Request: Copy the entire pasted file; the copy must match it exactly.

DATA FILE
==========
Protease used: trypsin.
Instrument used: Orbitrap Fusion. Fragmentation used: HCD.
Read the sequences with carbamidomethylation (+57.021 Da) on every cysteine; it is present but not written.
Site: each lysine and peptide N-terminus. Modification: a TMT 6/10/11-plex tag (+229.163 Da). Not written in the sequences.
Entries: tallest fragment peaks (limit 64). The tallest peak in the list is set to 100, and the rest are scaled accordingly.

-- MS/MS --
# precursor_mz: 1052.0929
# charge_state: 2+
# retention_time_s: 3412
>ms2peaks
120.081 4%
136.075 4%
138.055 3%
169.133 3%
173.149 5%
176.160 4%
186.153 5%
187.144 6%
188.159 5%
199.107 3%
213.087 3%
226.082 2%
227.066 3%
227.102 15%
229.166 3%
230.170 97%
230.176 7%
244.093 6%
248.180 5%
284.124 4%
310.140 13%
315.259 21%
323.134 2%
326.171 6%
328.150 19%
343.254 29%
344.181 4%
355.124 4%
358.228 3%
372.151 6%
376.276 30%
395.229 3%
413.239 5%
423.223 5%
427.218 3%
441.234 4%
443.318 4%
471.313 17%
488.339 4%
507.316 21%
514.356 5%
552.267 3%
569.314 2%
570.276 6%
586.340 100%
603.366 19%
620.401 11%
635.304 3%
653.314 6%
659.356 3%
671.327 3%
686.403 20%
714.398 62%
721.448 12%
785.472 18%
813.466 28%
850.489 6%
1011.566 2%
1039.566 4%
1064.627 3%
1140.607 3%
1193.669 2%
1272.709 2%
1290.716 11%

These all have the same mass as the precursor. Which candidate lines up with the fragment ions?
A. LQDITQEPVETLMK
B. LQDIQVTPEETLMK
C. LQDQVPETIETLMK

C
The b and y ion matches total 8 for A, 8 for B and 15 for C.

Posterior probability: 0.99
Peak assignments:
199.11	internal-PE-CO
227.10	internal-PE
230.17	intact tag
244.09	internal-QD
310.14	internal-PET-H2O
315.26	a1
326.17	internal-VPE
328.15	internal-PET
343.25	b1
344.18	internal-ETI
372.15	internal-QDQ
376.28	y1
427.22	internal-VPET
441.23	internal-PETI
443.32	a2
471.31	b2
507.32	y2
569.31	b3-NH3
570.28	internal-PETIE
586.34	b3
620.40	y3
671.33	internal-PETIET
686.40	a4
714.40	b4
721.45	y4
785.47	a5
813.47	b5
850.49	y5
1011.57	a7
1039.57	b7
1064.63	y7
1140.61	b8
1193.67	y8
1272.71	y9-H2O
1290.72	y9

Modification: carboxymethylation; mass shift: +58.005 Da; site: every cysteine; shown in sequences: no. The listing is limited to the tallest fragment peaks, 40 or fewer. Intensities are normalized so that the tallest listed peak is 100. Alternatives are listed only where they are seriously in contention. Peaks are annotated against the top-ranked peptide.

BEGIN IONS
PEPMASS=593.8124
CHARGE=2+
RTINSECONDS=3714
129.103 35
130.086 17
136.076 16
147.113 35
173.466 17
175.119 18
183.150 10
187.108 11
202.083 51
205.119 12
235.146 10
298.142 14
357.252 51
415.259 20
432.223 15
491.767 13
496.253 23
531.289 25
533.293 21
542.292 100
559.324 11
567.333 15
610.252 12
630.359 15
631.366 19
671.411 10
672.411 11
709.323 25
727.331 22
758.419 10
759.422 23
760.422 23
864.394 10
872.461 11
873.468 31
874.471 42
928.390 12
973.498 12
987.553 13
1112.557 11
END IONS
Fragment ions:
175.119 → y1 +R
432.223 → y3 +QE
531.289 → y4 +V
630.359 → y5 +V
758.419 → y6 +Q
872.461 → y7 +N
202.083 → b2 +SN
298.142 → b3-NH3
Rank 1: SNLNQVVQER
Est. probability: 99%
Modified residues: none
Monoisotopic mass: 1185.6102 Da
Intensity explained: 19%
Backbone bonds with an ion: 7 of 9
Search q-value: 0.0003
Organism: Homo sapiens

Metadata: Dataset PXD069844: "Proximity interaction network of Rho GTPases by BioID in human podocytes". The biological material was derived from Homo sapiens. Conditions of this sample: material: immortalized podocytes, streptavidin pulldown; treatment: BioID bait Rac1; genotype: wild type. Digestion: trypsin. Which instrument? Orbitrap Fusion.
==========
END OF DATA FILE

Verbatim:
Protease used: trypsin.
Instrument used: Orbitrap Fusion. Fragmentation used: HCD.
Read the sequences with carbamidomethylation (+57.021 Da) on every cysteine; it is present but not written.
Site: each lysine and peptide N-terminus. Modification: a TMT 6/10/11-plex tag (+229.163 Da). Not written in the sequences.
Entries: tallest fragment peaks (limit 64). The tallest peak in the list is set to 100, and the rest are scaled accordingly.

-- MS/MS --
# precursor_mz: 1052.0929
# charge_state: 2+
# retention_time_s: 3412
>ms2peaks
120.081 4%
136.075 4%
138.055 3%
169.133 3%
173.149 5%
176.160 4%
186.153 5%
187.144 6%
188.159 5%
199.107 3%
213.087 3%
226.082 2%
227.066 3%
227.102 15%
229.166 3%
230.170 97%
230.176 7%
244.093 6%
248.180 5%
284.124 4%
310.140 13%
315.259 21%
323.134 2%
326.171 6%
328.150 19%
343.254 29%
344.181 4%
355.124 4%
358.228 3%
372.151 6%
376.276 30%
395.229 3%
413.239 5%
423.223 5%
427.218 3%
441.234 4%
443.318 4%
471.313 17%
488.339 4%
507.316 21%
514.356 5%
552.267 3%
569.314 2%
570.276 6%
586.340 100%
603.366 19%
620.401 11%
635.304 3%
653.314 6%
659.356 3%
671.327 3%
686.403 20%
714.398 62%
721.448 12%
785.472 18%
813.466 28%
850.489 6%
1011.566 2%
1039.566 4%
1064.627 3%
1140.607 3%
1193.669 2%
1272.709 2%
1290.716 11%

These all have the same mass as the precursor. Which candidate lines up with the fragment ions?
A. LQDITQEPVETLMK
B. LQDIQVTPEETLMK
C. LQDQVPETIETLMK

C
The b and y ion matches total 8 for A, 8 for B and 15 for C.

Posterior probability: 0.99
Peak assignments:
199.11	internal-PE-CO
227.10	internal-PE
230.17	intact tag
244.09	internal-QD
310.14	internal-PET-H2O
315.26	a1
326.17	internal-VPE
328.15	internal-PET
343.25	b1
344.18	internal-ETI
372.15	internal-QDQ
376.28	y1
427.22	internal-VPET
441.23	internal-PETI
443.32	a2
471.31	b2
507.32	y2
569.31	b3-NH3
570.28	internal-PETIE
586.34	b3
620.40	y3
671.33	internal-PETIET
686.40	a4
714.40	b4
721.45	y4
785.47	a5
813.47	b5
850.49	y5
1011.57	a7
1039.57	b7
1064.63	y7
1140.61	b8
1193.67	y8
1272.71	y9-H2O
1290.72	y9

Modification: carboxymethylation; mass shift: +58.005 Da; site: every cysteine; shown in sequences: no. The listing is limited to the tallest fragment peaks, 40 or fewer. Intensities are normalized so that the tallest listed peak is 100. Alternatives are listed only where they are seriously in contention. Peaks are annotated against the top-ranked peptide.

BEGIN IONS
PEPMASS=593.8124
CHARGE=2+
RTINSECONDS=3714
129.103 35
130.086 17
136.076 16
147.113 35
173.466 17
175.119 18
183.150 10
187.108 11
202.083 51
205.119 12
235.146 10
298.142 14
357.252 51
415.259 20
432.223 15
491.767 13
496.253 23
531.289 25
533.293 21
542.292 100
559.324 11
567.333 15
610.252 12
630.359 15
631.366 19
671.411 10
672.411 11
709.323 25
727.331 22
758.419 10
759.422 23
760.422 23
864.394 10
872.461 11
873.468 31
874.471 42
928.390 12
973.498 12
987.553 13
1112.557 11
END IONS
Fragment ions:
175.119 → y1 +R
432.223 → y3 +QE
531.289 → y4 +V
630.359 → y5 +V
758.419 → y6 +Q
872.461 → y7 +N
202.083 → b2 +SN
298.142 → b3-NH3
Rank 1: SNLNQVVQER
Est. probability: 99%
Modified residues: none
Monoisotopic mass: 1185.6102 Da
Intensity explained: 19%
Backbone bonds with an ion: 7 of 9
Search q-value: 0.0003
Organism: Homo sapiens

Metadata: Dataset PXD069844: "Proximity interaction network of Rho GTPases by BioID in human podocytes". The biological material was derived from Homo sapiens. Conditions of this sample: material: immortalized podocytes, streptavidin pulldown; treatment: BioID bait Rac1; genotype: wild type. Digestion: trypsin. Which instrument? Orbitrap Fusion.